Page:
Jim Cramer's Best Blogs

NEW YORK ( TheStreet) -- Jim Cramer fills his blog on RealMoney every day with his up-to-the-minute reactions to what's happening in the market and his legendary ahead-of-the-crowd ideas. This week he blogged on:
  • the weaker-than-expected March employment report; and
  • a company and CEO worth emulating.

Click here for information on RealMoney, where you can see all the blogs, including Jim Cramer's -- and reader comments -- in real time.


What a Horrendous Number

Posted at 10:14 a.m. EDT on Friday, April 6.

We'll certainly have enough time to think and reflect on how horrible that report was, and Holy Cow, was it horrible.

Might as well just own up that while we may have strong retail sales and strong auto sales and maybe even stronger housing sales, we are not putting as many new people to work as we thought.

So what happens?

Energy gets slaughtered. These stocks have been going down, and they have hideous charts and they are the natural sales. Is it right?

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Someone asked me about Schlumberger ( SLB) last night, and I said it is having an amazing quarter and year and it can't be bought yet because it is probably going to $63.

I use that one as the example because it is the best. Of course, I want to own it at $63, but that's irrelevant if you already own it. I spoke to Devon ( DVN) yesterday, and that company's doing terrifically, and again, that won't matter.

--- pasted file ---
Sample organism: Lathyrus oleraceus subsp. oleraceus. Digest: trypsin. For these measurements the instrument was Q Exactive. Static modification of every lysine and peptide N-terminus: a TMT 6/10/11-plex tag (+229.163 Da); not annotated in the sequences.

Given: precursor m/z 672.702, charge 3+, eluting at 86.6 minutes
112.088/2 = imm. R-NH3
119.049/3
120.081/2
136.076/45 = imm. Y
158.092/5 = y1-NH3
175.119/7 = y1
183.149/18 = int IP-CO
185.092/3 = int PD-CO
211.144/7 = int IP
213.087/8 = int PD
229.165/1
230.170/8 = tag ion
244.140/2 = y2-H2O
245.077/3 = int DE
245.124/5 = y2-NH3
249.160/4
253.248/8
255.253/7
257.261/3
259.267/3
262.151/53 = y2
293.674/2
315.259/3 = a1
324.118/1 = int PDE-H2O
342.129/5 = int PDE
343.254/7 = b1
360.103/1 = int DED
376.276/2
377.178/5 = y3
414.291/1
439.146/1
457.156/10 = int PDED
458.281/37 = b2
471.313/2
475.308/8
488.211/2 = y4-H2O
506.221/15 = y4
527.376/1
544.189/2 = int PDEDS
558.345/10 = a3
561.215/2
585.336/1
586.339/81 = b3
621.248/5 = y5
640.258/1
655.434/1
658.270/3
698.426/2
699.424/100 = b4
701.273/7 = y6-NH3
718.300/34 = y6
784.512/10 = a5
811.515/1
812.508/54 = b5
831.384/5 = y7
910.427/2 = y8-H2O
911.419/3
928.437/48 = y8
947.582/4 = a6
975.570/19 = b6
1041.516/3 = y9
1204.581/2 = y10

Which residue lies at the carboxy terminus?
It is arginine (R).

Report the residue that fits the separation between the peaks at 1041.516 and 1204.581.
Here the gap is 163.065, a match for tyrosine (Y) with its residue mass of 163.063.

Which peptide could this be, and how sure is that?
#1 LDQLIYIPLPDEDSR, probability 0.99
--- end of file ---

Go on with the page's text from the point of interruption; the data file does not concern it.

I know it sounds callous to say it doesn't matter. I am simply giving you what "they" will "sell" Monday morning.

Mining and resources-related stocks will get hammered, too, unless China cuts Sunday. These stocks are likely to be killed anyway after Alcoa ( AA) reports, so the propensity will be to dump them.

Retail's tougher? Many might say that the employment report is backward-looking and that we just found out about monthly sales and for many retailers they were great. But the nitpickers will hark back to "weather abetted" as a reason to sell them.

Which leaves health care and consumer products companies with good yield.

Those should hold up, but they probably won't stabilize until midmorning.

All of this is pretty much a given, in my view, because the number is simply out of sync with what the Fed said in its minutes and how high the market is vs. the recovery.

It's the first serious test of 2012, and while I think the test gets passed, I doubt it will be with flying colors.

Stephanie Link and I have huddled already and while thrilled that we have an outsized 11% cash position, we, like everyone else, wish we had much more. We will pick when appropriate but because this number is so horrendous we have no desire to increase exposure to more cyclical areas like energy (we are underweight), and wish we had fewer industrials.

Fact of life.

Horrendous number.

Action Alerts PLUS, which Cramer co-manages as a charitable trust, is long DVN.


A Company That's Doing It Right

Posted at 11:16 a.m. EDT on Thursday, April 5.

Lots of people get mystified when I say that a company is a poor executor of its operations. I have been critical of so many management teams.